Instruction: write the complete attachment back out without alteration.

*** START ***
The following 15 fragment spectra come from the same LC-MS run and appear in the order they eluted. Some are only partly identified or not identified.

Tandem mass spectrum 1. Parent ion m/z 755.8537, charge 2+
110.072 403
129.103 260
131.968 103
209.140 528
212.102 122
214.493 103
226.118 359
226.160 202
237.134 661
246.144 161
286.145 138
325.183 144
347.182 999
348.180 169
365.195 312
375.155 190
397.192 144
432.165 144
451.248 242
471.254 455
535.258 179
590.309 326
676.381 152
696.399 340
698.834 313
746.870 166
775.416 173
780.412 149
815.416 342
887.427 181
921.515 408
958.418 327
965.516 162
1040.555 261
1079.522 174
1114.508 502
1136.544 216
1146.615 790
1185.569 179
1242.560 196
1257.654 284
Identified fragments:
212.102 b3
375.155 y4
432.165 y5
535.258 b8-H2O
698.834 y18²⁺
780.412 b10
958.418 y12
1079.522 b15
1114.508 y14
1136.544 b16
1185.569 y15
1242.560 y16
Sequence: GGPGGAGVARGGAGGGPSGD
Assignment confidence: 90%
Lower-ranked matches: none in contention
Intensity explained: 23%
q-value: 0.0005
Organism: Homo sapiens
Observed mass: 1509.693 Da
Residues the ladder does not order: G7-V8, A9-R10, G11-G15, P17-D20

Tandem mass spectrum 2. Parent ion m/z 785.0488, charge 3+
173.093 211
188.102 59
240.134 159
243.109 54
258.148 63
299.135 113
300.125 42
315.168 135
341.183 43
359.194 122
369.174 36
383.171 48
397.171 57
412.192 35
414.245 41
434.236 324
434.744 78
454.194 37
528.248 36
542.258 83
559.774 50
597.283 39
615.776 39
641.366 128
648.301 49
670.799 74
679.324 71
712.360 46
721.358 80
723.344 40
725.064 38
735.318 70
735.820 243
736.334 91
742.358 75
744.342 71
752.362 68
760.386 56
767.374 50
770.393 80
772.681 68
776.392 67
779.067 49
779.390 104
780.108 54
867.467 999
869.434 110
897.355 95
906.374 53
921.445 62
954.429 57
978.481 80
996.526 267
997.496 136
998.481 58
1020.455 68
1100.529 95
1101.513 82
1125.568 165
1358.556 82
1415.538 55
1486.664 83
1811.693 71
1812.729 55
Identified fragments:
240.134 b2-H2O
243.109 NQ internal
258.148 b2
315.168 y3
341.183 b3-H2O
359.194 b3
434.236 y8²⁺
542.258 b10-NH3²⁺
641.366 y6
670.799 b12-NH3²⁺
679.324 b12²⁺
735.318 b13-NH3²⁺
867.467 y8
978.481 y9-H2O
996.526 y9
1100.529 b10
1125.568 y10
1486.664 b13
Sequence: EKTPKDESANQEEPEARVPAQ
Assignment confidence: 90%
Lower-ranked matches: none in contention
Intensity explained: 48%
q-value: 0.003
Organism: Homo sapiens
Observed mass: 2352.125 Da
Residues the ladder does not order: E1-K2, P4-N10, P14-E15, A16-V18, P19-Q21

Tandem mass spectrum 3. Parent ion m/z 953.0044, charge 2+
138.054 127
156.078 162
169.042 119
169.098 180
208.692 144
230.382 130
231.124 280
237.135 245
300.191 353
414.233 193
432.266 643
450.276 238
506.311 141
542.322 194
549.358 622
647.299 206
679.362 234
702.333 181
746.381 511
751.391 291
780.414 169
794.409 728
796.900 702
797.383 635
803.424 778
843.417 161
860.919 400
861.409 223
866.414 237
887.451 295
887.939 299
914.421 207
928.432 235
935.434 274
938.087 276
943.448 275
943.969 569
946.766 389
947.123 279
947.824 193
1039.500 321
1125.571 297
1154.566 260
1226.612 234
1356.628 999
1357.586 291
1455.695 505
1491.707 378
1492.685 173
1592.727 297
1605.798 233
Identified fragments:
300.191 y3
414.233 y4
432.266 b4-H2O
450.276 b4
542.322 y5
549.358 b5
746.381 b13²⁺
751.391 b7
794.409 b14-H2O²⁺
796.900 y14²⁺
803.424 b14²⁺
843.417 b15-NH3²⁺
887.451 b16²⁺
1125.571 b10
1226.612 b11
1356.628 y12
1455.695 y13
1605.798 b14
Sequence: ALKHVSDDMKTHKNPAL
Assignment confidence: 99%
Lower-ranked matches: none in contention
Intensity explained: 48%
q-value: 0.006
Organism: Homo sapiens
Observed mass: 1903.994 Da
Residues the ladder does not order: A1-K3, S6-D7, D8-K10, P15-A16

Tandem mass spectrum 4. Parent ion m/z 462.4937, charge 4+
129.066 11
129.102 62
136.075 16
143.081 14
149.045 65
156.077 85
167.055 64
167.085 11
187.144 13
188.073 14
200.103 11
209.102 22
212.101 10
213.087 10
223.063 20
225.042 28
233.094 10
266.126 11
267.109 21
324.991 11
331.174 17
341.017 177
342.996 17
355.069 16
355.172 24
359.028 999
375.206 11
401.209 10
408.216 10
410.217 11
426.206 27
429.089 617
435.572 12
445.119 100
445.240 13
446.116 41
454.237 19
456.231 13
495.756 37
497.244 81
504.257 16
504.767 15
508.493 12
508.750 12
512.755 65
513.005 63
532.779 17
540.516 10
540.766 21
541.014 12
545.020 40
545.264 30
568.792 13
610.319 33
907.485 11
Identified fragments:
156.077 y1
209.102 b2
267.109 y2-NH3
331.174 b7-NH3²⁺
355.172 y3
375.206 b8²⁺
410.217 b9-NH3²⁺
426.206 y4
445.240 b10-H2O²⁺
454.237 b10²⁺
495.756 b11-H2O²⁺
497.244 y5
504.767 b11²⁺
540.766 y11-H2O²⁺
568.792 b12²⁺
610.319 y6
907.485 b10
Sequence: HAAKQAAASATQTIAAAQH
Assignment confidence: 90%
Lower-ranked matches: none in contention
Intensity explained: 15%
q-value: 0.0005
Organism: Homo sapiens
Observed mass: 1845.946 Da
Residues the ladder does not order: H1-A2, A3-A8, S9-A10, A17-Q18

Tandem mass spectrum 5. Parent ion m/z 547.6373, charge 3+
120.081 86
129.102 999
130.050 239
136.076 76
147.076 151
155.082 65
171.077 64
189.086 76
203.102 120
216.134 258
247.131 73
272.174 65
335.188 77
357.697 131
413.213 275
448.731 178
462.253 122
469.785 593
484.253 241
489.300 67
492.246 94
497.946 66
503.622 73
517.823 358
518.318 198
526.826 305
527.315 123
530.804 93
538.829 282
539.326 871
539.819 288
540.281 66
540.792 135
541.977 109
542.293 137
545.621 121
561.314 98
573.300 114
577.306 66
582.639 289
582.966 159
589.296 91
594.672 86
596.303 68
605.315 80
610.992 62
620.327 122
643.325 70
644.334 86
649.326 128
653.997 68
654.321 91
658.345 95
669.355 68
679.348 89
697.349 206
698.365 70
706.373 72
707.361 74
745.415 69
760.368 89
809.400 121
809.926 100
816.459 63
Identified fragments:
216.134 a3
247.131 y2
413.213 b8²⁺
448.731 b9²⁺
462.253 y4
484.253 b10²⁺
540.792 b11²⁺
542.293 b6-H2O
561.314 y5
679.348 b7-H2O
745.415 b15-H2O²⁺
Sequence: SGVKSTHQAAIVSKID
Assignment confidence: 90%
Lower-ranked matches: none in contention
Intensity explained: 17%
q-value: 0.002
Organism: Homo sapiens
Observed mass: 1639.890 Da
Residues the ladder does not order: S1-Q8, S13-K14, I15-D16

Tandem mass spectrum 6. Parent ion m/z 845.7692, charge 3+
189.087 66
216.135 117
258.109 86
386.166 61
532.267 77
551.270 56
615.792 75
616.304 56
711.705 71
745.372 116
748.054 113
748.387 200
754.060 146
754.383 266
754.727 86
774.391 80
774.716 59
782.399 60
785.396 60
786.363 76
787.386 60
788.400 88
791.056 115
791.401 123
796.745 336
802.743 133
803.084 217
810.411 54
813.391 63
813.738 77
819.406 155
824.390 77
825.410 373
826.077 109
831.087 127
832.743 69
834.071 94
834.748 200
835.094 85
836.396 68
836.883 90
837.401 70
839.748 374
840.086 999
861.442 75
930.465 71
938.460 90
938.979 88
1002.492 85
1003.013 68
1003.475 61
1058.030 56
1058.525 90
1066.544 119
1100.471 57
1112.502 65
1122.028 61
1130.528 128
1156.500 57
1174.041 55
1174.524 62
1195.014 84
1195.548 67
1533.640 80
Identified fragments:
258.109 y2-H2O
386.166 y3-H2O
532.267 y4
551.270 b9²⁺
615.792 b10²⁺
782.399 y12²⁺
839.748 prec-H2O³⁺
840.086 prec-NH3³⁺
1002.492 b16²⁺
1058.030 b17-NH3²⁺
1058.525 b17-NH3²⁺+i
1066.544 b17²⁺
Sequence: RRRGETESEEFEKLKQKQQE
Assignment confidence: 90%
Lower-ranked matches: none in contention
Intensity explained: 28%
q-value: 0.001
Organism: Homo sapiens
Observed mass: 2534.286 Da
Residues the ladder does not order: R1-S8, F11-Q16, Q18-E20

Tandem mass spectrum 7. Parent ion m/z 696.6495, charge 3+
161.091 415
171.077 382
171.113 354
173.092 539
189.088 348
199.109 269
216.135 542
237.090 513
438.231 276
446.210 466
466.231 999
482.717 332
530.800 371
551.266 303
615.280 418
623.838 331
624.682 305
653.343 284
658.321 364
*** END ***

The following 15 fragment spectra come from the same LC-MS run and appear in the order they eluted. Some are only partly identified or not identified.

Tandem mass spectrum 1. Parent ion m/z 755.8537, charge 2+
110.072 403
129.103 260
131.968 103
209.140 528
212.102 122
214.493 103
226.118 359
226.160 202
237.134 661
246.144 161
286.145 138
325.183 144
347.182 999
348.180 169
365.195 312
375.155 190
397.192 144
432.165 144
451.248 242
471.254 455
535.258 179
590.309 326
676.381 152
696.399 340
698.834 313
746.870 166
775.416 173
780.412 149
815.416 342
887.427 181
921.515 408
958.418 327
965.516 162
1040.555 261
1079.522 174
1114.508 502
1136.544 216
1146.615 790
1185.569 179
1242.560 196
1257.654 284
Identified fragments:
212.102 b3
375.155 y4
432.165 y5
535.258 b8-H2O
698.834 y18²⁺
780.412 b10
958.418 y12
1079.522 b15
1114.508 y14
1136.544 b16
1185.569 y15
1242.560 y16
Sequence: GGPGGAGVARGGAGGGPSGD
Assignment confidence: 90%
Lower-ranked matches: none in contention
Intensity explained: 23%
q-value: 0.0005
Organism: Homo sapiens
Observed mass: 1509.693 Da
Residues the ladder does not order: G7-V8, A9-R10, G11-G15, P17-D20

Tandem mass spectrum 2. Parent ion m/z 785.0488, charge 3+
173.093 211
188.102 59
240.134 159
243.109 54
258.148 63
299.135 113
300.125 42
315.168 135
341.183 43
359.194 122
369.174 36
383.171 48
397.171 57
412.192 35
414.245 41
434.236 324
434.744 78
454.194 37
528.248 36
542.258 83
559.774 50
597.283 39
615.776 39
641.366 128
648.301 49
670.799 74
679.324 71
712.360 46
721.358 80
723.344 40
725.064 38
735.318 70
735.820 243
736.334 91
742.358 75
744.342 71
752.362 68
760.386 56
767.374 50
770.393 80
772.681 68
776.392 67
779.067 49
779.390 104
780.108 54
867.467 999
869.434 110
897.355 95
906.374 53
921.445 62
954.429 57
978.481 80
996.526 267
997.496 136
998.481 58
1020.455 68
1100.529 95
1101.513 82
1125.568 165
1358.556 82
1415.538 55
1486.664 83
1811.693 71
1812.729 55
Identified fragments:
240.134 b2-H2O
243.109 NQ internal
258.148 b2
315.168 y3
341.183 b3-H2O
359.194 b3
434.236 y8²⁺
542.258 b10-NH3²⁺
641.366 y6
670.799 b12-NH3²⁺
679.324 b12²⁺
735.318 b13-NH3²⁺
867.467 y8
978.481 y9-H2O
996.526 y9
1100.529 b10
1125.568 y10
1486.664 b13
Sequence: EKTPKDESANQEEPEARVPAQ
Assignment confidence: 90%
Lower-ranked matches: none in contention
Intensity explained: 48%
q-value: 0.003
Organism: Homo sapiens
Observed mass: 2352.125 Da
Residues the ladder does not order: E1-K2, P4-N10, P14-E15, A16-V18, P19-Q21

Tandem mass spectrum 3. Parent ion m/z 953.0044, charge 2+
138.054 127
156.078 162
169.042 119
169.098 180
208.692 144
230.382 130
231.124 280
237.135 245
300.191 353
414.233 193
432.266 643
450.276 238
506.311 141
542.322 194
549.358 622
647.299 206
679.362 234
702.333 181
746.381 511
751.391 291
780.414 169
794.409 728
796.900 702
797.383 635
803.424 778
843.417 161
860.919 400
861.409 223
866.414 237
887.451 295
887.939 299
914.421 207
928.432 235
935.434 274
938.087 276
943.448 275
943.969 569
946.766 389
947.123 279
947.824 193
1039.500 321
1125.571 297
1154.566 260
1226.612 234
1356.628 999
1357.586 291
1455.695 505
1491.707 378
1492.685 173
1592.727 297
1605.798 233
Identified fragments:
300.191 y3
414.233 y4
432.266 b4-H2O
450.276 b4
542.322 y5
549.358 b5
746.381 b13²⁺
751.391 b7
794.409 b14-H2O²⁺
796.900 y14²⁺
803.424 b14²⁺
843.417 b15-NH3²⁺
887.451 b16²⁺
1125.571 b10
1226.612 b11
1356.628 y12
1455.695 y13
1605.798 b14
Sequence: ALKHVSDDMKTHKNPAL
Assignment confidence: 99%
Lower-ranked matches: none in contention
Intensity explained: 48%
q-value: 0.006
Organism: Homo sapiens
Observed mass: 1903.994 Da
Residues the ladder does not order: A1-K3, S6-D7, D8-K10, P15-A16

Tandem mass spectrum 4. Parent ion m/z 462.4937, charge 4+
129.066 11
129.102 62
136.075 16
143.081 14
149.045 65
156.077 85
167.055 64
167.085 11
187.144 13
188.073 14
200.103 11
209.102 22
212.101 10
213.087 10
223.063 20
225.042 28
233.094 10
266.126 11
267.109 21
324.991 11
331.174 17
341.017 177
342.996 17
355.069 16
355.172 24
359.028 999
375.206 11
401.209 10
408.216 10
410.217 11
426.206 27
429.089 617
435.572 12
445.119 100
445.240 13
446.116 41
454.237 19
456.231 13
495.756 37
497.244 81
504.257 16
504.767 15
508.493 12
508.750 12
512.755 65
513.005 63
532.779 17
540.516 10
540.766 21
541.014 12
545.020 40
545.264 30
568.792 13
610.319 33
907.485 11
Identified fragments:
156.077 y1
209.102 b2
267.109 y2-NH3
331.174 b7-NH3²⁺
355.172 y3
375.206 b8²⁺
410.217 b9-NH3²⁺
426.206 y4
445.240 b10-H2O²⁺
454.237 b10²⁺
495.756 b11-H2O²⁺
497.244 y5
504.767 b11²⁺
540.766 y11-H2O²⁺
568.792 b12²⁺
610.319 y6
907.485 b10
Sequence: HAAKQAAASATQTIAAAQH
Assignment confidence: 90%
Lower-ranked matches: none in contention
Intensity explained: 15%
q-value: 0.0005
Organism: Homo sapiens
Observed mass: 1845.946 Da
Residues the ladder does not order: H1-A2, A3-A8, S9-A10, A17-Q18

Tandem mass spectrum 5. Parent ion m/z 547.6373, charge 3+
120.081 86
129.102 999
130.050 239
136.076 76
147.076 151
155.082 65
171.077 64
189.086 76
203.102 120
216.134 258
247.131 73
272.174 65
335.188 77
357.697 131
413.213 275
448.731 178
462.253 122
469.785 593
484.253 241
489.300 67
492.246 94
497.946 66
503.622 73
517.823 358
518.318 198
526.826 305
527.315 123
530.804 93
538.829 282
539.326 871
539.819 288
540.281 66
540.792 135
541.977 109
542.293 137
545.621 121
561.314 98
573.300 114
577.306 66
582.639 289
582.966 159
589.296 91
594.672 86
596.303 68
605.315 80
610.992 62
620.327 122
643.325 70
644.334 86
649.326 128
653.997 68
654.321 91
658.345 95
669.355 68
679.348 89
697.349 206
698.365 70
706.373 72
707.361 74
745.415 69
760.368 89
809.400 121
809.926 100
816.459 63
Identified fragments:
216.134 a3
247.131 y2
413.213 b8²⁺
448.731 b9²⁺
462.253 y4
484.253 b10²⁺
540.792 b11²⁺
542.293 b6-H2O
561.314 y5
679.348 b7-H2O
745.415 b15-H2O²⁺
Sequence: SGVKSTHQAAIVSKID
Assignment confidence: 90%
Lower-ranked matches: none in contention
Intensity explained: 17%
q-value: 0.002
Organism: Homo sapiens
Observed mass: 1639.890 Da
Residues the ladder does not order: S1-Q8, S13-K14, I15-D16

Tandem mass spectrum 6. Parent ion m/z 845.7692, charge 3+
189.087 66
216.135 117
258.109 86
386.166 61
532.267 77
551.270 56
615.792 75
616.304 56
711.705 71
745.372 116
748.054 113
748.387 200
754.060 146
754.383 266
754.727 86
774.391 80
774.716 59
782.399 60
785.396 60
786.363 76
787.386 60
788.400 88
791.056 115
791.401 123
796.745 336
802.743 133
803.084 217
810.411 54
813.391 63
813.738 77
819.406 155
824.390 77
825.410 373
826.077 109
831.087 127
832.743 69
834.071 94
834.748 200
835.094 85
836.396 68
836.883 90
837.401 70
839.748 374
840.086 999
861.442 75
930.465 71
938.460 90
938.979 88
1002.492 85
1003.013 68
1003.475 61
1058.030 56
1058.525 90
1066.544 119
1100.471 57
1112.502 65
1122.028 61
1130.528 128
1156.500 57
1174.041 55
1174.524 62
1195.014 84
1195.548 67
1533.640 80
Identified fragments:
258.109 y2-H2O
386.166 y3-H2O
532.267 y4
551.270 b9²⁺
615.792 b10²⁺
782.399 y12²⁺
839.748 prec-H2O³⁺
840.086 prec-NH3³⁺
1002.492 b16²⁺
1058.030 b17-NH3²⁺
1058.525 b17-NH3²⁺+i
1066.544 b17²⁺
Sequence: RRRGETESEEFEKLKQKQQE
Assignment confidence: 90%
Lower-ranked matches: none in contention
Intensity explained: 28%
q-value: 0.001
Organism: Homo sapiens
Observed mass: 2534.286 Da
Residues the ladder does not order: R1-S8, F11-Q16, Q18-E20

Tandem mass spectrum 7. Parent ion m/z 696.6495, charge 3+
161.091 415
171.077 382
171.113 354
173.092 539
189.088 348
199.109 269
216.135 542
237.090 513
438.231 276
446.210 466
466.231 999
482.717 332
530.800 371
551.266 303
615.280 418
623.838 331
624.682 305
653.343 284
658.321 364